See also: The Triangle’s Latino supermarkets | Balcazar Bakery in Raleigh | The Indy‘s restaurant guide

Adobo/adobado: “Typical Mexican adobos are stewlike presentations of meat in savory red chile sauce. Don’t confuse the noun adobo, referring to the whole dish, with the adjective adobado, which is used for something marinated in a punchier version of this sauce,” says chef Rick Bayless. Some don’t make the distinction. “Adobo sauce” is a red sauce or paste that has come to refer to a sauce made with chipotle chiles. Aguas frescas: Cold drinks made with fresh fruit mixed with water. More water-based than juice, but always starts with fresh ingredients, not powder. Ancho: The dried form of the poblano chile, it has a deep brown color and is the sweetest of the dried chiles. Carne al pastor: A meat filling used for tacos. It’s always pork, always seasoned with red chile (usually chipotle) and spices. It’s often served with pineapple. Chayote: A small, gourdlike fruit that looks like a pear and is similar in taste and texture to squash. Also used in Louisiana cooking, where it is called mirliton. Can be prepared in any way suitable for summer squash, or stuffed like bell peppers. Sometimes called a vegetable pear. Chicharron: Crisp snack made from pork skin fried twice. Chile: Also called chili pepper or hot pepper. There are more than 200 varieties of chiles, more than 100 of which are indigenous to Mexico. As a general rule, the larger a chile is, the milder it is. The substance that gives a chile its heat is called capsaicin, which is mostly stored in the chile’s veins and seeds. Chipotle: The dried, smoked form of the jalapeno chile. It has a wrinkled, dark brown skin and a smoky, sweet, almost chocolatey flavor. Guajillo: A dried chile with shiny, smooth red skin that is very tough, so it must be soaked longer than other chiles. Can be quite hot. “What anchos are to ‘deep’ and ‘rich,’ guajillos are to ‘spicy’ and ‘dynamic,’” says Bayless. Habanero: A very hot chile that is small and lantern-shaped. Jalapeño: Named after Jalapa, the capital of Veracruz, Mexico, these smooth, dark green (scarlet red when ripe) chiles range from hot to very hot. In dried form, they are known as chipotle chiles. Jicama: Often referred to as the “Mexican potato,” this large, bulbous root vegetable has thin brown skin and white, crunchy flesh. Its sweet, nutty flavor is good both raw and cooked. Mole: A rich, dark, reddish-brown sauce. There are many variations of this spicy Mexican specialty, usually depending on what’s in the cook’s kitchen. Generally, mole is a smooth, cooked blend of onion, garlic, several varieties of chiles, and even Mexican chocolate. Pasilla: The dried form of the chilaca chile. This rich-flavored, medium-hot chile is blackish-brown in color, which is why it’s sometimes called chile negro. Poblano: A dark (sometimes almost black) green chile with a rich flavor that varies from mild to snappy. Best known as the chile of choice for chiles rellenos (stuffed peppers). In its dried form, known as an ancho chile. Pico de gallo: Translates literally as “rooster’s beak,” a relish made of finely chopped ingredients, such as jicama, onions, chiles and cucumbers, as well as seasonings. So named because it was once purportedly eaten with the thumb and finger, an action that resembles a rooster’s pecking beak. Queso fresco: A white, slightly salty, fresh Mexican cheese with a texture similar to farmers’ cheese. Also called queso blanco. Serrano: A small, slightly pointed chile that has a very hot, savory flavor. More predictably hot than a jalapeno. Also referred to as chile verde (green chile). Tomatillo: Walnut-size, pale green globes covered with a papery, lantern-shaped husk. Called tomato verde in most of Mexico, they are not green tomatoes but rather a cousin to the tomato (a fellow member of the nightshade family).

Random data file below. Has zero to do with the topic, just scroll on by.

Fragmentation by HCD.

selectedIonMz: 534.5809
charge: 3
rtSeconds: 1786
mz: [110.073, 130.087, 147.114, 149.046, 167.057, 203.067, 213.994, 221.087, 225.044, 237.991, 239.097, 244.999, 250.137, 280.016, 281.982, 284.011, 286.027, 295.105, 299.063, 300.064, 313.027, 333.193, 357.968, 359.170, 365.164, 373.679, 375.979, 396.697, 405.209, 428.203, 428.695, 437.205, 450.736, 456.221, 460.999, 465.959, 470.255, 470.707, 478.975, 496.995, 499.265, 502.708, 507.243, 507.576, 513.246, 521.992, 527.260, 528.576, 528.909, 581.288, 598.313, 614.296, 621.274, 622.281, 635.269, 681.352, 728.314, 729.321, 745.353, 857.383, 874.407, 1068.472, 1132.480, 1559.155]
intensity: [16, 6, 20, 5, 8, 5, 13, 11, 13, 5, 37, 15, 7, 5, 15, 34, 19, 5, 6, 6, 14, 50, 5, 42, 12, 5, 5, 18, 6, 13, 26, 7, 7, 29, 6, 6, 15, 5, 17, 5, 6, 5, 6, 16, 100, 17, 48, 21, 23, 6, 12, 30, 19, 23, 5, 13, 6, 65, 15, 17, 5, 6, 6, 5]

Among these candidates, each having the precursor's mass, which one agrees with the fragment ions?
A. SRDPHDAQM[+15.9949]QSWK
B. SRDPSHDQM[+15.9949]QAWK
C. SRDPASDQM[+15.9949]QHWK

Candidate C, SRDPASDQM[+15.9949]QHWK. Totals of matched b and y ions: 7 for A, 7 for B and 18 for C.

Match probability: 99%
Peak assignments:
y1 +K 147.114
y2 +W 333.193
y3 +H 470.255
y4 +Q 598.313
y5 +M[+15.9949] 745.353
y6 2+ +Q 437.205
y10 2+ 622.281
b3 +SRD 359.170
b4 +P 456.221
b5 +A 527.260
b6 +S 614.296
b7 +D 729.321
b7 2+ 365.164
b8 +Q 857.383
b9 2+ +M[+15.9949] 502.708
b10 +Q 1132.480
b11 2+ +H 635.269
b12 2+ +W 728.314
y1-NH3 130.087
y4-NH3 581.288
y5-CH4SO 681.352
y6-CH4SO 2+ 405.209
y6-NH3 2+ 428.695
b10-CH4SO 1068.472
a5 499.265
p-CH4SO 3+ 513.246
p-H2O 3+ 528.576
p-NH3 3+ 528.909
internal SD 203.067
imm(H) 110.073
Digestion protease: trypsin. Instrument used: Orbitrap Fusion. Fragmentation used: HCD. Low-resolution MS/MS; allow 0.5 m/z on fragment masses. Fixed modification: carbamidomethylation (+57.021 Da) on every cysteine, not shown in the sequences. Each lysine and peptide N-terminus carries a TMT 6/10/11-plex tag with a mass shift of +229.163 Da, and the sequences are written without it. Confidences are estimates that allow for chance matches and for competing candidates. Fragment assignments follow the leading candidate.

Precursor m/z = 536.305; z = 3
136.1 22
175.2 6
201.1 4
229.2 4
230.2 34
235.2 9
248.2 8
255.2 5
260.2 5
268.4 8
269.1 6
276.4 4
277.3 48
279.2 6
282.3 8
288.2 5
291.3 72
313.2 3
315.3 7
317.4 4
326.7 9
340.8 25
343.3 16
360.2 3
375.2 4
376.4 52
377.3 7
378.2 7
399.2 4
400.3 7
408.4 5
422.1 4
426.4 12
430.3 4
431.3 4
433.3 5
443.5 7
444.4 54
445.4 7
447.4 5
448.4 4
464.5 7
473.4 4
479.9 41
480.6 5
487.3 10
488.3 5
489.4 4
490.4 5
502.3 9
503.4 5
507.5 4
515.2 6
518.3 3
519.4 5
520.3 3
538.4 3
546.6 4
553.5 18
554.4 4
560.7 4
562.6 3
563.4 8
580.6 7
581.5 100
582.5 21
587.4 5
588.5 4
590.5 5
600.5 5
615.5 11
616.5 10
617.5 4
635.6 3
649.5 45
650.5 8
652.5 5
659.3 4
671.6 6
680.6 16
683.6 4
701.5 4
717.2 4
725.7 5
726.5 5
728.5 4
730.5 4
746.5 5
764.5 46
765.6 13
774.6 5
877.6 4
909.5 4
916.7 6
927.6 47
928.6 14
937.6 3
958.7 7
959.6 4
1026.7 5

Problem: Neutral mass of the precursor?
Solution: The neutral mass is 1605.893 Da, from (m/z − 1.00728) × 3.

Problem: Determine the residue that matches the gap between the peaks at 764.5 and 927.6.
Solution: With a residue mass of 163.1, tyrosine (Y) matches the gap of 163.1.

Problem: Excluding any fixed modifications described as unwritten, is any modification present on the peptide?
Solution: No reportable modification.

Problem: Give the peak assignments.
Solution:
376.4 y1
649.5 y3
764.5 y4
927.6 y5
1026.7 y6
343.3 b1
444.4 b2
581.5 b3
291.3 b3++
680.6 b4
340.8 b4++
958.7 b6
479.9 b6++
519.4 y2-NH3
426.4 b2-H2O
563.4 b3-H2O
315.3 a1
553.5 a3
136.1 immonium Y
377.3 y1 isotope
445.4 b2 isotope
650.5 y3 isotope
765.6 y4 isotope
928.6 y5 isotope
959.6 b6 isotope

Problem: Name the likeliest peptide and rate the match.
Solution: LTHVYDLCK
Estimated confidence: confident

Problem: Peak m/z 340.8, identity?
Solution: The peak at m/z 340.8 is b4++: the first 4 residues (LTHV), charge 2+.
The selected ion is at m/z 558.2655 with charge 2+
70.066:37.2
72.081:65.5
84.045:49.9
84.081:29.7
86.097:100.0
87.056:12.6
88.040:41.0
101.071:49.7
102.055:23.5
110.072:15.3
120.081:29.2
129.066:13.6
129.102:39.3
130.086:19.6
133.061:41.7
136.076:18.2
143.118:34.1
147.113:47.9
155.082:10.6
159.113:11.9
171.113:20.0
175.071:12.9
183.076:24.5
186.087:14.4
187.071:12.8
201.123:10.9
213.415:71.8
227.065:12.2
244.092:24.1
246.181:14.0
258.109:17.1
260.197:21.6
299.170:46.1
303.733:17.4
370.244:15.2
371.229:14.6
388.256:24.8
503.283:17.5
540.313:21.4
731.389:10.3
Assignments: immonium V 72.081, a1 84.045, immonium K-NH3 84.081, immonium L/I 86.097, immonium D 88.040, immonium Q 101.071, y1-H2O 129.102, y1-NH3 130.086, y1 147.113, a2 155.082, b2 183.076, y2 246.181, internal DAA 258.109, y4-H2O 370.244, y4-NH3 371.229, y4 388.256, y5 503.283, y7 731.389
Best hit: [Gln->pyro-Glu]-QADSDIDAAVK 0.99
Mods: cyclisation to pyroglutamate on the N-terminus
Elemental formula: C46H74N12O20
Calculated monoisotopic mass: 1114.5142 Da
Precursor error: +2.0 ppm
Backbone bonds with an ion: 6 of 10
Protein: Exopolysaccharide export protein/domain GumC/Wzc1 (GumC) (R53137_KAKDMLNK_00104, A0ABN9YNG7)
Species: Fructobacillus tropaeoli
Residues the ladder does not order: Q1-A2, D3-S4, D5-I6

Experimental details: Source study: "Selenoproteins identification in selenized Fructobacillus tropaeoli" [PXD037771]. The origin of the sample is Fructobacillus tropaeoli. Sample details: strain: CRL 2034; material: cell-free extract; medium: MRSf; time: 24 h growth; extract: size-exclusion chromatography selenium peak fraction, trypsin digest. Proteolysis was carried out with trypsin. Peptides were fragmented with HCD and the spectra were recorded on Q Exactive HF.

Sources: The Food Lover’s Companion by Sharon Tyler Herbst; Rick Bayless’s Mexican Kitchen by Rick Bayless; Margaret Lundy

All photos by Rex Miller.